Posted by: Lisa Hill | July 1, 2011

Katherine Mansfield The Storyteller, by Kathleen Jones #BookReview

Katherine Mansfield: The Story-tellerThe first thing I thought when I picked up this book from the library was, how can anyone write a biography 524 pages long when the subject died aged only 34?

But any doubts I held that this might be a windbag bio padded out with banal detail were soon dispelled and I read on, enthralled, for nearly three hours before I was interrupted by The Spouse offering coffee and I realised that Sunday morning was half gone.  I had just reached the part where Katherine Mansfield had married George Bowden on an apparent whim and abandoned him the day after the wedding…

Katherine Mansfield (1888-1923)  is often said to be New Zealand’s finest writer and the inventor of the modern short story.  Her major collections, In a German Pension, and The Garden Party (see my review) are brilliant, but Mansfield contracted TB and never finished the novel she so dearly wanted to write.  Had modern diagnostic techniques and antibiotics been available, her legacy would have been much greater, but, desperate to finish what she could, Mansfield was extraordinarily prolific despite spending her last years in great physical and psychological distress.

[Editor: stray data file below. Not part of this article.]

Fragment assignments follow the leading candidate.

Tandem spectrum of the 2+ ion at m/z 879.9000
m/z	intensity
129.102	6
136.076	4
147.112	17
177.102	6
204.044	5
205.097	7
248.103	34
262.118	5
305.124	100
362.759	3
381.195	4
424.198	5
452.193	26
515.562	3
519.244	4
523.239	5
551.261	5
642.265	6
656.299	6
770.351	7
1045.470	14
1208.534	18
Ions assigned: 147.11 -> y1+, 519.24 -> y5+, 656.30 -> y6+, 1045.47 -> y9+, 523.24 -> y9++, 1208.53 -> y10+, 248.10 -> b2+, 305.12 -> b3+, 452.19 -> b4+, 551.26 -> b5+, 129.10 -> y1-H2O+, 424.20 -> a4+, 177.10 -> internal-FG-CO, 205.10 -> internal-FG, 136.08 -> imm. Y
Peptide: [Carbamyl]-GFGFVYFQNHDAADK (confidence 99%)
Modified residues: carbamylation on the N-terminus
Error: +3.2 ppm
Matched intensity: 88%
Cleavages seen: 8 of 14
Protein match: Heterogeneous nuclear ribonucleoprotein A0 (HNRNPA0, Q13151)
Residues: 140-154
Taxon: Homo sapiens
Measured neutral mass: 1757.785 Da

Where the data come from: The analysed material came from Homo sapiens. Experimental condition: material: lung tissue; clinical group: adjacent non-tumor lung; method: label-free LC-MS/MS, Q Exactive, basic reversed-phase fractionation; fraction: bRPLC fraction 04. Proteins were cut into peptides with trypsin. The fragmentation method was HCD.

She led an extraordinary life.  Even if you’ve never read anything by Mansfield*, it’s a fascinating story which defies quick summary.  Rival biographers, including Mansfield’s second husband John Middleton Murry, are spoiled for choice with a rich repository of journals and letters and yet frustrated by the destruction of some material which would have revealed some of the more enigmatic aspects of the writer’s life.   This is presumably why the Wikipedia entry for Mansfield includes detail which conflicts with what I have read in Jones’s biography.